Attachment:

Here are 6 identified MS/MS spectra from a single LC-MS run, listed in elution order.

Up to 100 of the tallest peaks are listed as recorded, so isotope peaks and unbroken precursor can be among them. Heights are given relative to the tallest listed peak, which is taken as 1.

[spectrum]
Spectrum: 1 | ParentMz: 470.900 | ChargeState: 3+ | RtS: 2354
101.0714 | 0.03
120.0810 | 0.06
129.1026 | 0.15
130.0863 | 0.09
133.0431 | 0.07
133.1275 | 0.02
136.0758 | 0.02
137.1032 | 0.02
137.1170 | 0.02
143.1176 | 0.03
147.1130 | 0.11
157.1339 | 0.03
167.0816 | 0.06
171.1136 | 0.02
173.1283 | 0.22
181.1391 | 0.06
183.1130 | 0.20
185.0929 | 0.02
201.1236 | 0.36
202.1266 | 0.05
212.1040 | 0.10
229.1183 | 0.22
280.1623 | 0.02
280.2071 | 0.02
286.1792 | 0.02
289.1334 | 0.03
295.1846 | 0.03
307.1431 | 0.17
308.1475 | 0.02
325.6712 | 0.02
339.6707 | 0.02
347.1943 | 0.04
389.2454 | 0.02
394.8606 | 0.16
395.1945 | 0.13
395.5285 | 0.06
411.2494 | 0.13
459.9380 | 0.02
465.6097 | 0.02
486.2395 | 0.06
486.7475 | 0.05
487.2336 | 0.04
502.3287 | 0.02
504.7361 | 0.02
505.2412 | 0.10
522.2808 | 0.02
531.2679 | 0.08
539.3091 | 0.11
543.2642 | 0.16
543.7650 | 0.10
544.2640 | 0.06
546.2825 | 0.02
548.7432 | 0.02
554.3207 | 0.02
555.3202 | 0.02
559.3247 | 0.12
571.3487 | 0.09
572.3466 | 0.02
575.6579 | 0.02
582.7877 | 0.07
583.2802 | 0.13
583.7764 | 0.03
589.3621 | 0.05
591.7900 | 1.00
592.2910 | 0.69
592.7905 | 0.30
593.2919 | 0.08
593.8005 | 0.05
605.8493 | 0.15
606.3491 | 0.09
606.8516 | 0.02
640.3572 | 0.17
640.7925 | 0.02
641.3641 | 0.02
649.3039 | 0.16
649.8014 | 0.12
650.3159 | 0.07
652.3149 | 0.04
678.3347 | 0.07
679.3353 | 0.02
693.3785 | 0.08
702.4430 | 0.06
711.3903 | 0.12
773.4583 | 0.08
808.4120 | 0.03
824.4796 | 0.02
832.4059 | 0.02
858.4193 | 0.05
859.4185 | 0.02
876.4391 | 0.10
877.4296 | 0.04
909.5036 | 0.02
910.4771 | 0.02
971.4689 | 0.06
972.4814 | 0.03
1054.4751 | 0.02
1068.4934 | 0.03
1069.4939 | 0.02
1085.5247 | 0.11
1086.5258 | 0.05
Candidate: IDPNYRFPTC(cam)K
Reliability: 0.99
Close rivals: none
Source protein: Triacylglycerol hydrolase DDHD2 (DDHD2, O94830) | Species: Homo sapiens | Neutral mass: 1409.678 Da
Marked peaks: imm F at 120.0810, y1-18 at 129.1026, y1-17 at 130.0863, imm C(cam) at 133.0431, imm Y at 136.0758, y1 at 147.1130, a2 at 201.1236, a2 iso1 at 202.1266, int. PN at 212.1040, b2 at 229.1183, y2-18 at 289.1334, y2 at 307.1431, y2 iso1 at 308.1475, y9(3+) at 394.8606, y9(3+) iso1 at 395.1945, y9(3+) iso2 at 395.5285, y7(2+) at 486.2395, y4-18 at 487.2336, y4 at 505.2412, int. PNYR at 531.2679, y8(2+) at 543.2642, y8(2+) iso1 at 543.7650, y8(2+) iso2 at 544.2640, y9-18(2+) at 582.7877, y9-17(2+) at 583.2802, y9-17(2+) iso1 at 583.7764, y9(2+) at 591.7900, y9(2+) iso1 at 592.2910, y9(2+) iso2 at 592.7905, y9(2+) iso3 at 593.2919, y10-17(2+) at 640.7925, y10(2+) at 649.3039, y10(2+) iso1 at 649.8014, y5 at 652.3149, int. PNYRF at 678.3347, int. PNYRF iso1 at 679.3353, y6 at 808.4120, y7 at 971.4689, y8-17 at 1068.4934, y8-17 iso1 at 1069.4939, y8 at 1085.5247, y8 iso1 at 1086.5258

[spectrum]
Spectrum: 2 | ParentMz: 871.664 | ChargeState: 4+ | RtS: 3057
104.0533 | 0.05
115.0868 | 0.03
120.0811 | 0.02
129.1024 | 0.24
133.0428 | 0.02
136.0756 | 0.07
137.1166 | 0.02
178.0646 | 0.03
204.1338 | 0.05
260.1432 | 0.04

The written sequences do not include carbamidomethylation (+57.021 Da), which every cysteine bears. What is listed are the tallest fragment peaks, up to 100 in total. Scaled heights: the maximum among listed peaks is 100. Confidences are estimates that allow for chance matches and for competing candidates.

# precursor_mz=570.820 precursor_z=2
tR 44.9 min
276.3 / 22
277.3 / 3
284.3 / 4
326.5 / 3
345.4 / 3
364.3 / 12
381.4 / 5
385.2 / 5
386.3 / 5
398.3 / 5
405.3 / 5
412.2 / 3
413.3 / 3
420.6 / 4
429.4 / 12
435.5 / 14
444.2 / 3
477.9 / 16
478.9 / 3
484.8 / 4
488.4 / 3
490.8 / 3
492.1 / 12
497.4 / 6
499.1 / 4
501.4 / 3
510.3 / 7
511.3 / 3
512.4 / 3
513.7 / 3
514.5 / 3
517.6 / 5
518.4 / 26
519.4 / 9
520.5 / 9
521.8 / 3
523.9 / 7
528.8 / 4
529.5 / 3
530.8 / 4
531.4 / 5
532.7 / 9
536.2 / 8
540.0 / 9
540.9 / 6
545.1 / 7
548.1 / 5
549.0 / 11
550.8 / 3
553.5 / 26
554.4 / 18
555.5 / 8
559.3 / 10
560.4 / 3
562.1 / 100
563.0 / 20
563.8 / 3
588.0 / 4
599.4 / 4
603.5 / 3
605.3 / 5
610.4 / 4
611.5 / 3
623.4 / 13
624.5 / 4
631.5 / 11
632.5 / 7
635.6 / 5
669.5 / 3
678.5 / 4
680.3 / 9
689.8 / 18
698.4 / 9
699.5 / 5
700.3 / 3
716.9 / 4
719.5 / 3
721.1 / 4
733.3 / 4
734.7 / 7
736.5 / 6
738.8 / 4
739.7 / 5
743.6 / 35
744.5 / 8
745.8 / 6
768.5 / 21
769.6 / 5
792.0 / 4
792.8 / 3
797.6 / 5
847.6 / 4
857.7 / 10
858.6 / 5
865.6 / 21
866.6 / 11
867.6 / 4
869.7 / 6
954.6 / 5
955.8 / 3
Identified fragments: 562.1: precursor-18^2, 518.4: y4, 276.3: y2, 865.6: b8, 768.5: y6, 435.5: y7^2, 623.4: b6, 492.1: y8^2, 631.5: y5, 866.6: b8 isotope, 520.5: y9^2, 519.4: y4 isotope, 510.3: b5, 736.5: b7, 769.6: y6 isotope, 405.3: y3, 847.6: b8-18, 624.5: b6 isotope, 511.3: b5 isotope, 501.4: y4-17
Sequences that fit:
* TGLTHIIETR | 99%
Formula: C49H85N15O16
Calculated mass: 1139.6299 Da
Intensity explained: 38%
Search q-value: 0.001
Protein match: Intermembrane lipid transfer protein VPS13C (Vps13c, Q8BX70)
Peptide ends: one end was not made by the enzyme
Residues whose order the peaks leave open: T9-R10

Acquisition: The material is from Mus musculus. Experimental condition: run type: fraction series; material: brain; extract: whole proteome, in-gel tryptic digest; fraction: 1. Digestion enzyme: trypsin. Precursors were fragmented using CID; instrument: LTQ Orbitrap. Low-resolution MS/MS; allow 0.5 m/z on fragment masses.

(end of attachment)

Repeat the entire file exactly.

Here are 6 identified MS/MS spectra from a single LC-MS run, listed in elution order.

Up to 100 of the tallest peaks are listed as recorded, so isotope peaks and unbroken precursor can be among them. Heights are given relative to the tallest listed peak, which is taken as 1.

[spectrum]
Spectrum: 1 | ParentMz: 470.900 | ChargeState: 3+ | RtS: 2354
101.0714 | 0.03
120.0810 | 0.06
129.1026 | 0.15
130.0863 | 0.09
133.0431 | 0.07
133.1275 | 0.02
136.0758 | 0.02
137.1032 | 0.02
137.1170 | 0.02
143.1176 | 0.03
147.1130 | 0.11
157.1339 | 0.03
167.0816 | 0.06
171.1136 | 0.02
173.1283 | 0.22
181.1391 | 0.06
183.1130 | 0.20
185.0929 | 0.02
201.1236 | 0.36
202.1266 | 0.05
212.1040 | 0.10
229.1183 | 0.22
280.1623 | 0.02
280.2071 | 0.02
286.1792 | 0.02
289.1334 | 0.03
295.1846 | 0.03
307.1431 | 0.17
308.1475 | 0.02
325.6712 | 0.02
339.6707 | 0.02
347.1943 | 0.04
389.2454 | 0.02
394.8606 | 0.16
395.1945 | 0.13
395.5285 | 0.06
411.2494 | 0.13
459.9380 | 0.02
465.6097 | 0.02
486.2395 | 0.06
486.7475 | 0.05
487.2336 | 0.04
502.3287 | 0.02
504.7361 | 0.02
505.2412 | 0.10
522.2808 | 0.02
531.2679 | 0.08
539.3091 | 0.11
543.2642 | 0.16
543.7650 | 0.10
544.2640 | 0.06
546.2825 | 0.02
548.7432 | 0.02
554.3207 | 0.02
555.3202 | 0.02
559.3247 | 0.12
571.3487 | 0.09
572.3466 | 0.02
575.6579 | 0.02
582.7877 | 0.07
583.2802 | 0.13
583.7764 | 0.03
589.3621 | 0.05
591.7900 | 1.00
592.2910 | 0.69
592.7905 | 0.30
593.2919 | 0.08
593.8005 | 0.05
605.8493 | 0.15
606.3491 | 0.09
606.8516 | 0.02
640.3572 | 0.17
640.7925 | 0.02
641.3641 | 0.02
649.3039 | 0.16
649.8014 | 0.12
650.3159 | 0.07
652.3149 | 0.04
678.3347 | 0.07
679.3353 | 0.02
693.3785 | 0.08
702.4430 | 0.06
711.3903 | 0.12
773.4583 | 0.08
808.4120 | 0.03
824.4796 | 0.02
832.4059 | 0.02
858.4193 | 0.05
859.4185 | 0.02
876.4391 | 0.10
877.4296 | 0.04
909.5036 | 0.02
910.4771 | 0.02
971.4689 | 0.06
972.4814 | 0.03
1054.4751 | 0.02
1068.4934 | 0.03
1069.4939 | 0.02
1085.5247 | 0.11
1086.5258 | 0.05
Candidate: IDPNYRFPTC(cam)K
Reliability: 0.99
Close rivals: none
Source protein: Triacylglycerol hydrolase DDHD2 (DDHD2, O94830) | Species: Homo sapiens | Neutral mass: 1409.678 Da
Marked peaks: imm F at 120.0810, y1-18 at 129.1026, y1-17 at 130.0863, imm C(cam) at 133.0431, imm Y at 136.0758, y1 at 147.1130, a2 at 201.1236, a2 iso1 at 202.1266, int. PN at 212.1040, b2 at 229.1183, y2-18 at 289.1334, y2 at 307.1431, y2 iso1 at 308.1475, y9(3+) at 394.8606, y9(3+) iso1 at 395.1945, y9(3+) iso2 at 395.5285, y7(2+) at 486.2395, y4-18 at 487.2336, y4 at 505.2412, int. PNYR at 531.2679, y8(2+) at 543.2642, y8(2+) iso1 at 543.7650, y8(2+) iso2 at 544.2640, y9-18(2+) at 582.7877, y9-17(2+) at 583.2802, y9-17(2+) iso1 at 583.7764, y9(2+) at 591.7900, y9(2+) iso1 at 592.2910, y9(2+) iso2 at 592.7905, y9(2+) iso3 at 593.2919, y10-17(2+) at 640.7925, y10(2+) at 649.3039, y10(2+) iso1 at 649.8014, y5 at 652.3149, int. PNYRF at 678.3347, int. PNYRF iso1 at 679.3353, y6 at 808.4120, y7 at 971.4689, y8-17 at 1068.4934, y8-17 iso1 at 1069.4939, y8 at 1085.5247, y8 iso1 at 1086.5258

[spectrum]
Spectrum: 2 | ParentMz: 871.664 | ChargeState: 4+ | RtS: 3057
104.0533 | 0.05
115.0868 | 0.03
120.0811 | 0.02
129.1024 | 0.24
133.0428 | 0.02
136.0756 | 0.07
137.1166 | 0.02
178.0646 | 0.03
204.1338 | 0.05
260.1432 | 0.04

The written sequences do not include carbamidomethylation (+57.021 Da), which every cysteine bears. What is listed are the tallest fragment peaks, up to 100 in total. Scaled heights: the maximum among listed peaks is 100. Confidences are estimates that allow for chance matches and for competing candidates.

# precursor_mz=570.820 precursor_z=2
tR 44.9 min
276.3 / 22
277.3 / 3
284.3 / 4
326.5 / 3
345.4 / 3
364.3 / 12
381.4 / 5
385.2 / 5
386.3 / 5
398.3 / 5
405.3 / 5
412.2 / 3
413.3 / 3
420.6 / 4
429.4 / 12
435.5 / 14
444.2 / 3
477.9 / 16
478.9 / 3
484.8 / 4
488.4 / 3
490.8 / 3
492.1 / 12
497.4 / 6
499.1 / 4
501.4 / 3
510.3 / 7
511.3 / 3
512.4 / 3
513.7 / 3
514.5 / 3
517.6 / 5
518.4 / 26
519.4 / 9
520.5 / 9
521.8 / 3
523.9 / 7
528.8 / 4
529.5 / 3
530.8 / 4
531.4 / 5
532.7 / 9
536.2 / 8
540.0 / 9
540.9 / 6
545.1 / 7
548.1 / 5
549.0 / 11
550.8 / 3
553.5 / 26
554.4 / 18
555.5 / 8
559.3 / 10
560.4 / 3
562.1 / 100
563.0 / 20
563.8 / 3
588.0 / 4
599.4 / 4
603.5 / 3
605.3 / 5
610.4 / 4
611.5 / 3
623.4 / 13
624.5 / 4
631.5 / 11
632.5 / 7
635.6 / 5
669.5 / 3
678.5 / 4
680.3 / 9
689.8 / 18
698.4 / 9
699.5 / 5
700.3 / 3
716.9 / 4
719.5 / 3
721.1 / 4
733.3 / 4
734.7 / 7
736.5 / 6
738.8 / 4
739.7 / 5
743.6 / 35
744.5 / 8
745.8 / 6
768.5 / 21
769.6 / 5
792.0 / 4
792.8 / 3
797.6 / 5
847.6 / 4
857.7 / 10
858.6 / 5
865.6 / 21
866.6 / 11
867.6 / 4
869.7 / 6
954.6 / 5
955.8 / 3
Identified fragments: 562.1: precursor-18^2, 518.4: y4, 276.3: y2, 865.6: b8, 768.5: y6, 435.5: y7^2, 623.4: b6, 492.1: y8^2, 631.5: y5, 866.6: b8 isotope, 520.5: y9^2, 519.4: y4 isotope, 510.3: b5, 736.5: b7, 769.6: y6 isotope, 405.3: y3, 847.6: b8-18, 624.5: b6 isotope, 511.3: b5 isotope, 501.4: y4-17
Sequences that fit:
* TGLTHIIETR | 99%
Formula: C49H85N15O16
Calculated mass: 1139.6299 Da
Intensity explained: 38%
Search q-value: 0.001
Protein match: Intermembrane lipid transfer protein VPS13C (Vps13c, Q8BX70)
Peptide ends: one end was not made by the enzyme
Residues whose order the peaks leave open: T9-R10

Acquisition: The material is from Mus musculus. Experimental condition: run type: fraction series; material: brain; extract: whole proteome, in-gel tryptic digest; fraction: 1. Digestion enzyme: trypsin. Precursors were fragmented using CID; instrument: LTQ Orbitrap. Low-resolution MS/MS; allow 0.5 m/z on fragment masses.